Moore v. Pflug Packaging & Fulfillment, Inc., No. 4:2017cv05823 - Document 47 (N.D. Cal. 2018)

Court Description: ORDER DENYING MOTION TO DISMISS COUNTERCLAIMS by Judge Yvonne Gonzalez Rogers; denying 28 Motion to Dismiss. (fs, COURT STAFF) (Filed on 5/30/2018)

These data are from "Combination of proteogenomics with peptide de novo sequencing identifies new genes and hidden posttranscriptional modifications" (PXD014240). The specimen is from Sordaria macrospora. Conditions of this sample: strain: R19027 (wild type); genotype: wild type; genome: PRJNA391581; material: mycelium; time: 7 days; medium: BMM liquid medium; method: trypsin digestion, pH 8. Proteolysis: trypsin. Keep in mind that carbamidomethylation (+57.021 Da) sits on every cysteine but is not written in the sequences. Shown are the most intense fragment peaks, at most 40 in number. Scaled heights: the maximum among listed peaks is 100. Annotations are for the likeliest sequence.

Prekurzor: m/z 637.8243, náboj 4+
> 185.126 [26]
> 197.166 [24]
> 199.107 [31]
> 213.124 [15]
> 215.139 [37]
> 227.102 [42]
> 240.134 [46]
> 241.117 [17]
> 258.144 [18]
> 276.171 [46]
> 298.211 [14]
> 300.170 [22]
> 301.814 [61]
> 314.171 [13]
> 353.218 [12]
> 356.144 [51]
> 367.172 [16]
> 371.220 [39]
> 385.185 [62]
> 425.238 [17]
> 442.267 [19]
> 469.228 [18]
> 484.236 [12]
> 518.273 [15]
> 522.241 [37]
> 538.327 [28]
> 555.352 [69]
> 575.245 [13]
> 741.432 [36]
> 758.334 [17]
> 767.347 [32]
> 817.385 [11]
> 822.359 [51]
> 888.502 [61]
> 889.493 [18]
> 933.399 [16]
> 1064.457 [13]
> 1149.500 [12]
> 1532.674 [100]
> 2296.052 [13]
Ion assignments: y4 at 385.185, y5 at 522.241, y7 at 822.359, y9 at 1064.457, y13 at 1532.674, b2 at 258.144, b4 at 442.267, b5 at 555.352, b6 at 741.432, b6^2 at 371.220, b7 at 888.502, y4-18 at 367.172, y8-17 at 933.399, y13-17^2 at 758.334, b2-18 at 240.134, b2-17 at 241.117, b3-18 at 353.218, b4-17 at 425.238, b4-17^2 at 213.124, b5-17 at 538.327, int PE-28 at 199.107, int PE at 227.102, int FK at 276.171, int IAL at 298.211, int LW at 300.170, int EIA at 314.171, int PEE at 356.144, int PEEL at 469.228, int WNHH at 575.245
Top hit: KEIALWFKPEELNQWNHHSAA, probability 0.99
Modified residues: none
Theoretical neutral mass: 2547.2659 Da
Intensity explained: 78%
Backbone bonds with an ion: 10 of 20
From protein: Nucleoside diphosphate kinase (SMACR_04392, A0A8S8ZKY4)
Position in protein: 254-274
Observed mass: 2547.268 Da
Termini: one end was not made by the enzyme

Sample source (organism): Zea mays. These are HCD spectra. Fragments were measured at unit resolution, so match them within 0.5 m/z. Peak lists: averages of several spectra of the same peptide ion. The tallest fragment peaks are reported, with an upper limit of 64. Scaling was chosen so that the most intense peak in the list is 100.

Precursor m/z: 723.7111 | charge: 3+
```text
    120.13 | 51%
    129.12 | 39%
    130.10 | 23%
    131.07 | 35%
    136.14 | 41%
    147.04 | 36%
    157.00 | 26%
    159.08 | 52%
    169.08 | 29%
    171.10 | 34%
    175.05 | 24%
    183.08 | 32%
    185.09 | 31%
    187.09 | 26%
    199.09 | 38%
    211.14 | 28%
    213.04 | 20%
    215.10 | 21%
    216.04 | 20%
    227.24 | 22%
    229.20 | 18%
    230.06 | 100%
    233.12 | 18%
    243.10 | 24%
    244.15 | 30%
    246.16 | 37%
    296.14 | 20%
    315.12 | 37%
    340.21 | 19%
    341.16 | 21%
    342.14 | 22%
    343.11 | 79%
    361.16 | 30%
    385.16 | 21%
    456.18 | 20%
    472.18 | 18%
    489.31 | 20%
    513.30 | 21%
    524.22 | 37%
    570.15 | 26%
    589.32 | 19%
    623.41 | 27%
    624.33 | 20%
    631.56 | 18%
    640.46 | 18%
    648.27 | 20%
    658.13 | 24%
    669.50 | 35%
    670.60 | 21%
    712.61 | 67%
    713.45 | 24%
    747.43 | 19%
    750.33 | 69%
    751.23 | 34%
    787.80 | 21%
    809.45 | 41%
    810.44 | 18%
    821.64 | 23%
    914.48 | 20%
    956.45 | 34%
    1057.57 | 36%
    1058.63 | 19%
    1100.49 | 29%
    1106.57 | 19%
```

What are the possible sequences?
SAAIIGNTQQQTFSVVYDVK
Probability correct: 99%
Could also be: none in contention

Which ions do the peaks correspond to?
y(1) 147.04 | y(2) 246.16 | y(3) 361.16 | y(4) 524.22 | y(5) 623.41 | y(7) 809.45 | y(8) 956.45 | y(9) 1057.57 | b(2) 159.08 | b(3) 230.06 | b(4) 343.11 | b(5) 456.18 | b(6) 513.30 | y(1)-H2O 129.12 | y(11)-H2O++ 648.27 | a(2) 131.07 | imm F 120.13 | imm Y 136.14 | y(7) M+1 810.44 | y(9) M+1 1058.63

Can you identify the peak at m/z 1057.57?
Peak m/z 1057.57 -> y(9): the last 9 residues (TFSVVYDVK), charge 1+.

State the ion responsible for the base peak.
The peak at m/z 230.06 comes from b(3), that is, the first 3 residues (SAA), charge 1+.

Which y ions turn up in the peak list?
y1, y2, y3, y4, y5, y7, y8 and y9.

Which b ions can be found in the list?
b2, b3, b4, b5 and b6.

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Moore v. Pflug Packaging & Fulfillment, Inc. Doc. 47 1 2 3 UNITED STATES DISTRICT COURT 4 NORTHERN DISTRICT OF CALIFORNIA 5 6 JAMES MOORE, Plaintiff, 7 ORDER DENYING MOTION TO DISMISS COUNTERCLAIMS vs. 8 9 CASE NO. 17-cv-05823-YGR PFLUG PACKAGING & FULFILLMENT, INC., Re: Dkt. No. 28 Defendant. 10 United States District Court Northern District of California 11 Pending before the Court is plaintiff James Moore’s motion to dismiss defendant Pflug 12 13 Packaging & Fulfillment, Inc.’s (“Pflug Packaging”) counterclaims pursuant to Federal Rules of 14 Civil Procedure 12(b)(1) and 12(b)(6). (Dkt. No. 28 (“Motion”).) For the reasons set forth below, 15 Moore’s motion is DENIED. 16 I. BACKGROUND 17 Moore filed this lawsuit against his former employer Pflug Packaging on October 10, 2017 18 alleging claims for: (1) disability discrimination in violation of the Americans with Disability Act 19 (“ADA”), 42 U.S.C. § 12101 et seq.; (2) failure to engage in the interactive process in violation of 20 the Fair Employment and Housing Act (“FEHA”), Cal. Gov’t Code § 12940(n); (3) failure to 21 provide Moore with an accommodation in violation of FEHA, Cal. Gov’t Code § 129; (4) 22 disability discrimination in violation of FEHA, Cal. Gov’t Code § 12940(a); (5) failure to prevent 23 discrimination in the workplace in violation of FEHA, Cal. Gov’t Code § 12940(k); and (6) 24 wrongful discharge in violation of public policy. (See generally Complaint for Damages, Dkt. No. 25 1.) Pflug Packaging answered and counterclaimed on December 12, 2017, alleging claims for 26 culpable neglect of duties and willful misconduct. (Dkt. No. 8.) 27 28 On January 5, 2018, Moore filed a motion to dismiss Pflug Packaging’s counterclaims. (Dkt. No. 12.) Pflug Packaging filed its first amended counterclaims on January 22, 2018 (Dkt. Dockets.Justia.com 1 No. 15), and the Court consequently denied Moore’s motion to dismiss Pflug Packaging’s 2 counterclaims as moot in light of the amended counterclaims. (Dkt. No. 18.) Moore filed a 3 motion to dismiss Pflug Packaging’s first amended counterclaims on February 5, 2018 (Dkt. No. 4 20), and after the motion was fully briefed, Moore filed the operative amended complaint on 5 March 15, 2018, which alleges additional claims for: (7) retaliation in violation of the ADA, 42 6 U.S.C. § 12203; and (8) retaliation in violation of FEHA, Cal. Gov’t Code § 12940(H).1 (First 7 Amended Complaint for Damages (“FAC”) at pp. 11–12, Dkt. No. 25.) Because Pflug 8 Packaging’s first amended counterclaims and Moore’s corresponding motion to dismiss such 9 counterclaims were based on a complaint which was no longer operative, the Court denied Moore’s motion to dismiss Pflug Packaging’s first amended counterclaims as moot. (Dkt. No. 11 United States District Court Northern District of California 10 26.) 12 Pflug Packaging filed its answer to the FAC and operative counterclaims on March 29, 13 2018, again alleging claims for culpable neglect of duties and willful misconduct. (Answer of 14 Pflug Packing & Fulfillment, Inc. to First Amended Complaint for Damages; Counter-Claims of 15 Pflug Packaging & Fulfillment, Inc. (“Answer & Counterclaims”), Dkt. No. 27.) Moore filed the 16 instant motion to dismiss the counterclaims pursuant to Federal Rules of Civil Procedure 12(b)(1) 17 and 12(b)(6) on March 30, 2018. 18 19 20 Relevant here, the FAC contains various allegations regarding Moore’s performance, namely: “On August 17, 2016, Plaintiff received a memorandum of Pflug’s Chief Executive Officer (CEO) Paul Flug, informing him that he was being placed on a performance 21 1 22 23 24 25 26 27 28 Since the additional allegations in the FAC relate to events which “happened since the date of the pleading sought to be supplemented,” namely Pflug Packaging’s filing of its initial counterclaims, the proper characterization of the FAC is not as an amended complaint, but rather as a supplemental complaint. Fed. R. Civ. P. 15(d); see also Pike v. Hester, No. 3:12-cv-00283RCJ-VPC, 2013 WL 3491222, at *11 (D. Nev. July 9, 2013) (“A supplemental complaint is different from an amended complaint. Unlike an amended complaint, which changes or adds allegations of events occurring before the original complaint is filed, a supplemental complaint adds allegations based upon events occurring after the original complaint is filed.”). Although Moore never filed a formal “supplemental pleading,” see Fed. R. Civ. P. 15(d), “the erroneous characterization of the corrected pleading as a ‘[first] amended complaint’ as opposed to a supplemental pleading is immaterial,” see Cabrera v. City of Huntington Park, 159 F. 3d 374, 382 (9th Cir. 1998). For purposes of this Order, the Court will treat Moore’s causes of action for retaliation in violation of the ADA and FEHA as a “supplemental pleading” under Rule 15(d). 2 1 2 improvement plan and his salary was being reduced by $35,000.” (FAC ¶ 10.) 3 4 5 6 7 8 9 10 “From August 24, 2016 through September 8, 2016, Plaintiff’s physician placed him on a medical leave from work . . . . When Plaintiff returned to work from his medical leave on September 9, 2016, Paul Pflug presented Plaintiff with another memorandum advising him of changes in the performance improvement plan.” (Id. ¶¶ 11, 12.) “Plaintiff is a qualified individual with a disability who, with or without reasonable accommodation, could perform the essential functions of the position he held.” (Id. ¶ 25.) “At all times relevant herein mentioned, Plaintiff was qualified for the position he held with Defendant.” (Id. ¶ 42.) In its counterclaims, Pflug Packaging has similarly raised issues regarding Moore’s job performance. Specifically, Pflug Packaging alleges: United States District Court Northern District of California 11 12 13 14 15 16 17 18 19 20 21 22 23 Mr. Moore breached his duties [as Pflug Packaging’s CFO] by, among other things: failing to pay Pflug Packaging’s corporate taxes for 2013; failing to identify and control willful and extensive over reporting of time by contract labor; failing to provide the company’s accountants with documents necessary to file the 2014 tax returns in a timely manner; failing to provide the company’s accountants with documents necessary to file the 2015 tax returns in a timely manner, despite having been counseled the prior year for making the same error; failure to implement appropriate procedures and financial controls; repeatedly providing inaccurate Profit and Loss statements; repeatedly failing to assure that costs were accurately reflected in the Levels and Margins sheets; failing to have employees complete Non-Disclosure Agreements, which were distributed in July 2016 with the instruction to Mr. Moore that he was to assure that all employees signed and returned them; failing to assure that Pflug Packaging’s address on payroll checks was correct, although the company moved some 8 years before Mr. Moore’s employment was terminated; failing to assure that Paid Time Off was reflected on payroll checks, although the requirement to do so began on January 1, 2015; failure to submit Sales Taxes in a timely manner; failure to renew Pflug Packaging’s alcohol license in a timely manner; failure to pay property lease deposits and rent in a timely manner; failure to assure that certain of Pflug Packaging’s insurance premiums were paid; failure to respond in a timely manner to Notices of Cancellation from insurance carriers; and, failure to assure that Pflug Packaging had the necessary insurance to cover reasonably foreseeable business risks. 24 25 (Answer & Counterclaims at 17 ¶ 4.) Pflug Packaging also alleges that Moore failed to follow 26 Pflug Packaging’s directives regarding his performance failures. (Id. at 19 ¶ 11.) These 27 allegations are consistent with Pflug Packaging’s fourth, fifth, sixth, and twelfth affirmative 28 defenses. (Id. at pp. 12–14.) 3 1 2 II. DISCUSSION In his motion, Moore argues for dismissal of the counterclaims under Federal Rules of 3 Civil Procedure 12(b)(1) and 12(b)(6). Because the question of constitutional standing is a 4 “threshold matter central to [the Court’s] subject matter jurisdiction” the Court will begin by 5 considering the Rule 12(b)(1) arguments first. Fulfillment Servs. Inc. v. United Parcel Serv., Inc., 6 528 F.3d 614, 618 (9th Cir. 2008) (internal quotation marks omitted). A. 8 Moore moves to dismiss the counterclaims for lack of subject matter jurisdiction on the 9 basis that supplemental jurisdiction over those claims is improper. Specifically, he asserts that 10 “the primary issues in the counterclaims do not involve Plaintiff’s disability claims; instead the 11 United States District Court Northern District of California 7 primary focus is on Plaintiff’s job performance.”2 (Motion at 6.) In response, Pflug Packaging 12 contends that the Court has jurisdiction over its counterclaims for culpable neglect of duties and 13 willful misconduct because they “arise out of the transactions and[/]or occurrences that are the 14 subject matter of Mr. Moore’s claims” and are thus compulsory counterclaims. (Opposition of 15 Pflug Packaging & Fulfillment, Inc. to Plaintiff James Moore’s Motion to Dismiss Counter Claims 16 Under FRCP 12(b)(1) and 12(b)(6) (“Opposition”) at 5, Dkt. No. 31.) 17 Motion to Dismiss for Lack of Subject Matter Jurisdiction Under 28 U.S.C. section 1367, district courts have supplemental jurisdiction over all 18 claims “that are so related to claims in the action within such original jurisdiction that they form 19 part of the same case or controversy under Article III of the United States Constitution.” Id. 20 § 1367(a). Rule 13 of the Federal Rules of Civil Procedure governs the pleading requirements for 21 compulsory and permissive counterclaims. See Fed. R. Civ. P. 13(a). If a counterclaim is 22 compulsory, it is “inherently part of the ‘same case or controversy’ and will always invoke 23 supplemental jurisdiction.” Grupo Salinas Inc. v. JR Salinas Wheels & Tires Inc., No. SACV 16- 24 1923 JVS (KESx), 2017 WL 2972339, at *2 (C.D. Cal. Jan. 30, 2017) (citing Campos v. W. 25 26 27 28 2 As for Moore’s argument that “claims such as Pflug’s chill a Plaintiff’s right to fight illegal discrimination” (Motion at 5), Moore cites no cases in support thereof. Moreover, he provides no reasoned analysis as to why he would be better off having a separate action filed in state court rather than defending two counterclaims in an action he brought in a forum he chose. 4 1 Dental Servs., Inc., 404 F. Supp. 2d 1164, 1167 (N.D. Cal. 2005); Cal Prac. Guide Fed. Civ. Pro. 2 Before Trial Ch. 2B-6.) 3 A counterclaim is compulsory “if it arises out of the transaction or occurrence that is the 4 subject matter of the opposing party’s claim” and “does not require adding another party over 5 whom the court cannot acquire jurisdiction.” Fed. R. Civ. P. 13(a)(1)(A)–(B)3; Mattel, Inc. v. 6 MGA Entm’t, Inc., 705 F.3d 1108, 1110 (9th Cir. 2013). To aid the courts in determining if a 7 counterclaim arises out of the same transaction or occurrence, and is therefore compulsory, the 8 Ninth Circuit has developed the “logical relationship test.” In re Pegasus Gold Corp., 394 F.3d 9 1189, 1195–96 (9th Cir. 2005); Pochiro v. Prudential Ins. Co. of Am., 827 F.2d 1246, 1249 (9th Cir. 1987). Under that test, a court is required to “analyze whether the essential facts of the 11 United States District Court Northern District of California 10 various claims are so logically connected that considerations of judicial economy and fairness 12 dictate that all the issues be resolved in one lawsuit.” Pochiro, 827 F.2d at 1249. “A logical 13 relationship exists when the counterclaim arises from the same aggregate set of operative facts as 14 the initial claim, in that the same operative facts serve as the basis of both claims or the aggregate 15 core of facts upon which the claim rests activates additional legal rights otherwise dormant in the 16 defendant.” Mattel, 705 F.3d at 1110 (internal quotation marks omitted). Courts are required to 17 read the “transaction or occurrence” component liberally. Pochiro, 827 F.2d at 1252. “Thus, 18 courts should consider whether the facts necessary to prove the claim and counterclaim 19 substantially overlap.” Hart v. Clayton-Parker & Assocs., Inc., 869 F. Supp. 774, 776 (D. Ariz. 20 1994) (citing Pochiro, 827 F.2d at 1251). 21 Applying the logical relationship test, the Court finds that the issue of Moore’s 22 performance as CFO is fundamental to his own affirmative claims and, by definition, foundational 23 to Pflug Packaging’s affirmative defenses and counterclaims. Thus, the Court concurs sufficient 24 overlap exists between the claims and counterclaims for the latter to be considered compulsory. 25 All of the claims being asserted stem from the conduct of the parties during Moore’s limited 26 27 28 3 In contrast, permissive counterclaims include “any claim that is not compulsory.” Fed. R. Civ. P. 13(b). 5 tenure as CFO of Pflug Packaging, not some other expanded time frame. (Compare FAC ¶ 5 2 (“From approximately August 16, 2016 until he was terminated, Plaintiff was the Chief Financial 3 Officer of Pflug.”), with Answer & Counterclaims at 16 ¶ 2 (“For the last several years of his 4 employment, Mr. Moore served as the Company’s Chief Financial Officer.”).) Logically, 5 evidence regarding Moore’s performance failures as CFO is relevant to the discrimination claims 6 asserted in the FAC (e.g., whether he “could perform the essential functions of the position he 7 held” (FAC ¶ 25)) and to the counterclaims. Cf. Grupo Salinas, 2017 WL 2972339, at * 3 8 (concluding there was “no logical relationship between the claims and the counterclaim [was] not 9 compulsory” where “[t]he only area of overlap between the[] claims [was] the existence of an 10 employment relationship”); Lou v. Ma Labs., No. C 12-05409 WHA, 2013 WL 3989425, at *2 11 United States District Court Northern District of California 1 (N.D. Cal. Aug. 2, 2013) (finding counterclaims were not compulsory because “[t]he allegations 12 that plaintiff Lou breached a confidentiality agreement by retaining unspecified documents or 13 converting Ma Labs’ property [were] wholly irrelevant to the question of whether the company’s 14 employment practices violate[d] the FLSA”). 15 The Court also finds that declining to exercise jurisdiction pursuant to 28 U.S.C. section 16 1367(c)—which it may do if a counterclaim “raises a novel or complex issue of State law” or 17 “substantially predominates over the claim or claims over which the district court has original 18 jurisdiction,” id. §§ 1367(c)(1), (c)(2)—would be inappropriate. Pflug Packaging’s counterclaims 19 do not raise novel or complex issues of state law, nor do they substantially predominate over 20 Moore’s claims. Moore baldly asserts that “the counterclaim for culpable negligent [sic] raises 21 complex issues of state law for which there is very little case law,” but he fails to elaborate on this 22 point.4 (Plaintiff’s and Counter-Defendant’s Reply Brief ISO Motion to Dismiss (“Reply”) at 5, 23 Dkt. No. 33.) Moreover, while Moore asserts that the counterclaims “involve a series of events 24 that occurred within the last five years of Plaintiff’s employment” as compared to “a limited series 25 26 27 28 4 Cf. San Diego Cty. Office of Educ. v. Pollock, No. 13-CV-1647-BEN (BLM), 2014 WL 4416004, at * (S.D. Cal. Sept. 8, 2014) (declining to exercise supplemental jurisdiction where it was “apparent” the state law claims would require the court to “delve deeply into a complex statutory scheme to resolve novel questions of state law”). 6 1 of events that occurred within the final five months of Plaintiff’s employment” (Reply at 5), the 2 Court is not convinced that the presentation of evidence concerning the counterclaims would differ 3 significantly, such that the scope of discovery would be dramatically expanded. Even if the 4 counterclaims did present novel or complex questions or predominate, the interests of judicial 5 economy outweigh these factors.5 Contrary to Moore’s assertion that “[t]he court will not 6 conserve resources” by adjudicating the counterclaims (see Motion at 6–7), keeping the 7 counterclaims and the other claims together in this case would promote judicial efficiency. If 8 supplemental jurisdiction is not maintained over the counterclaims in this case, the likely result 9 would be a second suit brought by Pflug Packaging against Moore, based on largely the same underlying facts. This would create the type of duplicative and fragmented litigation that 11 United States District Court Northern District of California 10 supplemental jurisdiction is meant to avoid. 12 Accordingly, Moore’s motion to dismiss the counterclaims pursuant to Rule 12(b)(1) is 13 DENIED.6 14 B. 15 A Rule 12(b)(6) motion challenges the sufficiency of a complaint as failing to allege Motion to Dismiss for Failure to State a Claim 16 “enough facts to state a claim to relief that is plausible on its face.” Bell Atl. Corp. v. Twombly, 17 550 U.S. 544, 570 (2007). For purposes of ruling on a Rule 12(b)(6) motion, the Court must 18 accept the allegations in the counterclaims as true and draw all reasonable inferences in favor of 19 the nonmoving party. Scheuer v. Rhodes, 416 U.S. 232, 236 (1974), abrogated on other grounds 20 5 21 22 23 24 See Acri v. Varian Assocs., Inc., 114 F.3d 999, 1001 (9th Cir. 1997) (“While discretion to exercise supplemental jurisdiction over state law claims is triggered by the presence of one of the conditions in § 1367(c), it is informed by the [] values of economy, convenience, fairness, and comity.”) (internal quotation marks omitted); Arkema Inc. v. Anderson Roofing Co., Inc., 719 F. Supp. 2d 1318, 1327 (D. Or. 2010) (“Even if the Oregon Superfund Act claims pose a novel issue of state law, however, the values of economy and convenience weigh heavily in favor of retaining jurisdiction over the state law claims . . . .”). 6 25 26 27 28 Moore additionally seeks dismissal of Pflug Packaging’s request for attorney’s fees because Pflug Packaging “has not identified any contract, statute or law authorizing attorney’s fees.” (Motion at 7.) In its opposition, Pflug Packaging concedes dismissal is appropriate but reserves in the event it brings a motion under Rule 11 of the Federal Rules of Civil Procedure. (See Opposition at 10.) The two processes are entirely different. Moore’s motion regarding Pflug Packaging’s request for attorney’s fees is hereby GRANTED WITHOUT PREJUDICE to bringing a Rule 11 motion if appropriate. 7 1 by Harlow v. Fitzgerald, 457 U.S. 800 (1982); Cruz v. Beto, 405 U.S. 319, 322 (1972). However, 2 a “pleading that offers ‘labels and conclusions’ or a ‘formulaic recitation of the elements of a 3 cause of action will not do.’” Ashcroft v. Iqbal, 556 U.S. 662, 678 (2009) (quoting Twombly, 550 4 U.S. at 555). 5 Moore first argues that Pflug Packaging’s counterclaim for culpable neglect should be dismissed for failure to state a claim. California Labor Code section 2865 states: “An employee 7 who is guilty of a culpable degree of negligence is liable to his employer for the damage thereby 8 caused to the employer.” Moore argues that to state a claim under the statute, Pflug Packaging 9 must “allege that [a] judgment has been rendered against it resulting from negligence.” (Reply at 10 6; see also Motion at 8.) Pflug Packaging responds that the plain language of the statute “does not 11 United States District Court Northern District of California 6 limit recovery to claims of indemnification.” (Opposition at 7.) The Court finds persuasive James 12 v. Childtime Childcare, Inc., No. Civ. S-06-2676 DFL DAD, 2007 WL 1589543 (E.D. Cal. June 1, 13 2007) in this regard. In James, the court determined: 14 15 16 17 18 Although employers may seek indemnification from their employees under the statute, § 2865’s plain language supports a broader range of permissible claims. When California lawmakers have intended to create only a right of indemnification in the Labor Code, they have used the term of art. See, e.g., Cal. Labor Code § 2800 (“Losses caused by employer’s negligence; indemnification”); id. § 2802 (“An employer shall indemnify his or her employee.”). No such term is present in § 2865. If the court were to read the section as requiring a prior judgment, it would be adding an element to the section not required by its plain language. 19 Id. at *2. The Court agrees with this analysis in all respects and similarly finds that “[a] plaintiff 20 seeking to make a claim need only allege that ‘an employee . . . is guilty of a culpable degree of 21 negligence,’ resulting in ‘damage . . . to the employer.’” Id. (quoting section 2865). While Moore 22 cites to cases addressing section 2865 in the indemnification context (see Motion at 7–8), those 23 cases neither resemble Moore’s claim nor hold that section 2865 cannot be used for direct 24 negligence claims against employees.7 Therefore, the Court finds that Pflug Packaging has 25 7 26 27 28 See St. Paul Fire & Marine Ins. Co. v. Cunningham, 257 F.2d 731, 732 (9th Cir. 1958) (holding that employer’s right of action against employee whose negligence rendered the employer liable to a third party could not be maintained “until the loss ha[d] been ascertained, either by a judgment against the employer or the payment of a judgment”); Ventura Cty Emps.’ Ret. Ass’n v. Pope, 87 Cal. App. 3d 938 (1978) (county employees’ retirement association brought action against alleged third-party tortfeasor for one-half of the disability benefits payable to an 8 1 sufficiently pleaded a claim under section 2865 by alleging that it was damaged by Moore’s 2 negligent acts.8 (See Answer & Counterclaims at 17–18 ¶¶ 4, 6.) Moore’s motion to dismiss the 3 culpable neglect counterclaim for failure to state a claim is hereby DENIED. 4 Moore next argues that Pflug Packaging’s counterclaim for willful misconduct should be 5 dismissed for failure to state a claim. Under California law, willful misconduct is not a separate 6 tort, but is an aggravated form of negligence that differs in quality from ordinary care, rather than 7 degree. Berkley v. Dowds, 152 Cal. App. 4th 518, 526 (2007). The pleading requirements for 8 willful misconduct are similar but stricter than those for negligence, and the acts or omissions 9 must be more specifically described to rise to the level of willful misconduct. Id. at 526, 528. “Three essential elements must be present to raise a negligent act to the level of wilful [sic] 11 United States District Court Northern District of California 10 misconduct: (1) actual or constructive knowledge of the peril to be apprehended, (2) actual or 12 constructive knowledge that the injury is a probable, as opposed to a possible, result of the danger, 13 and (3) conscious failure to act to avoid the peril.” Id. at 528 (2007) (internal alterations, 14 quotation marks, and citations omitted).9 Moore argues that Pflug Packaging’s counterclaim for 15 willful misconduct fails because Pflug Packaging has made “no allegations that suggest intentional 16 wrongful conduct.” (Motion at 9; Reply at 7.) However, Moore simultaneously concedes that 17 “willful misconduct does not invariably entail a subjective intent to injure. It is sufficient that a 18 reasonable person under the same or similar circumstances would be aware of the highly 19 dangerous character of his or her conduct.” (Motion at 9 (quoting Calvillo-Silva v. Home Grocery, 20 21 employee-member of the association injured in an automobile collision with defendant). 8 22 23 24 25 Dahl-Beck Elec. Co., Inc. v. Rogge, 275 Cal. App. 2d 893 (1969) supports this conclusion. There, the court determined that an employer could recover from a negligent employee without a prior judgment. Id. at 901–05; see also Fields. v. QSP, Inc., No. CV-10-5772 CAS (SSx), 2011 WL 1375286, at *6 (C.D. Cal. Apr. 8, 2011) (denying employee’s motion to dismiss employer’s counterclaim under section 2865 even though employer did not allege that any judgment had been rendered against it; employer “sufficiently alleged that it lost money as a result of [employee’s] conduct”). 9 26 27 28 See also Bigge Crane & Rigging Co. v. Workers’ Comp. Appeals Bd., 188 Cal. App. 4th 1330, 1349 (2010) (“To constitute ‘wilful [sic] misconduct,’ there must be actual knowledge, or that which in the law is esteemed to be the equivalent of actual knowledge, of the peril to be apprehended from the failure to act, coupled with a conscious failure to act to the end of averting injury . . . .”) (internal quotation marks omitted). 9 1 19 Cal. 4th 714, 730 (1998), disapproved of on other grounds by Aguilar v. Atl. Richfield Co., 25 2 Cal. 4th 826 (2001)).) Because “a showing of conscious disregard can support willful . . . 3 misconduct,” the Court finds Pflug Packaging’s allegations to be sufficient. See Oppenheimer v. 4 Southwest Airlines Co., No. 13-CV-260-IEG (BGS), 2013 WL 3149483, at *2 (S.D. Cal. June 7, 5 2013) (citing Bigge, 188 Cal. App. 4th at 1349). Namely, Pflug Packaging’s counterclaim for 6 willful misconduct alleges, inter alia: 7 8 9 10 United States District Court Northern District of California 11 12 13 14 15 16 17 18 19 20 21 “As the result of his financial background and the counseling [he received from Pflug Packaging], Mr. Moore knew or should have known that Pflug Packaging would be assessed penalties and interest if tax returns were not filed in a timely manner, that Pflug Packaging would be assessed late fees, would be required to pay deposits if invoices were not paid in a timely manner; that the company would be in violation of contracts and applicable law if required insurance was not maintained at all times; and, that the company could be exposed to significant liabilities and legal fees if appropriate insurance was not maintained.” (Answer & Counterclaims at 19 ¶ 12.) “In 2015 and 2016, Pflug Packaging counseled Mr. Moore about certain of his performance failures, including the failure to pay invoices and taxes in a timely manner, and about his failure to provide information to the accountant in a timely manner. As part of this counseling, Pflug Packaging pointed out that delayed payment of taxes had resulted in interest and penalties being assessed against Pflug Packaging and that it was important to assure timely filing and payment to avoid such costs. As part of this counseling, Pflug Packaging pointed out that delayed payment of invoices had resulted in interest and penalties being assessed against Pflug Packaging and that it was important to assure timely payment to avoid such costs and loss of the ability to conduct business.” (Id. at 18–19 ¶ 10.) “Mr. Moore ignored these directives, failed to improve financial controls and procedures; failed to assure that Profit and Loss statements and Levels and Margins sheets were accurate; continued to pay invoices and taxes late; failed to pay certain taxes, failed to respond to Notices of Cancellation of required insurance, and failed to provide financial information to the accountant in a timely manner.” (Id. at 18 ¶ 11.) 22 These allegations, taken as true, “allow[] the court to draw the reasonable inference that the 23 [counter-]defendant is liable for the misconduct alleged.” Iqbal, 556 U.S. at 678. Accordingly, 24 Moore’s motion to dismiss the willful misconduct counterclaim for failure to state a claim is 25 DENIED. 26 \\ 27 \\ 28 \\ 10 1 2 3 III. CONCLUSION For the foregoing reasons, the Court DENIES Moore’s motion to dismiss Pflug Packaging’s counterclaims for culpable neglect of duties and willful misconduct. 4 This Order terminates Docket Number 28. 5 IT IS SO ORDERED. 6 7 Dated: May 30, 2018 YVONNE GONZALEZ ROGERS UNITED STATES DISTRICT COURT JUDGE 8 9 10 United States District Court Northern District of California 11 12 13 14 15 16 17 18 19 20 21 22 23 24 25 26 27 28 11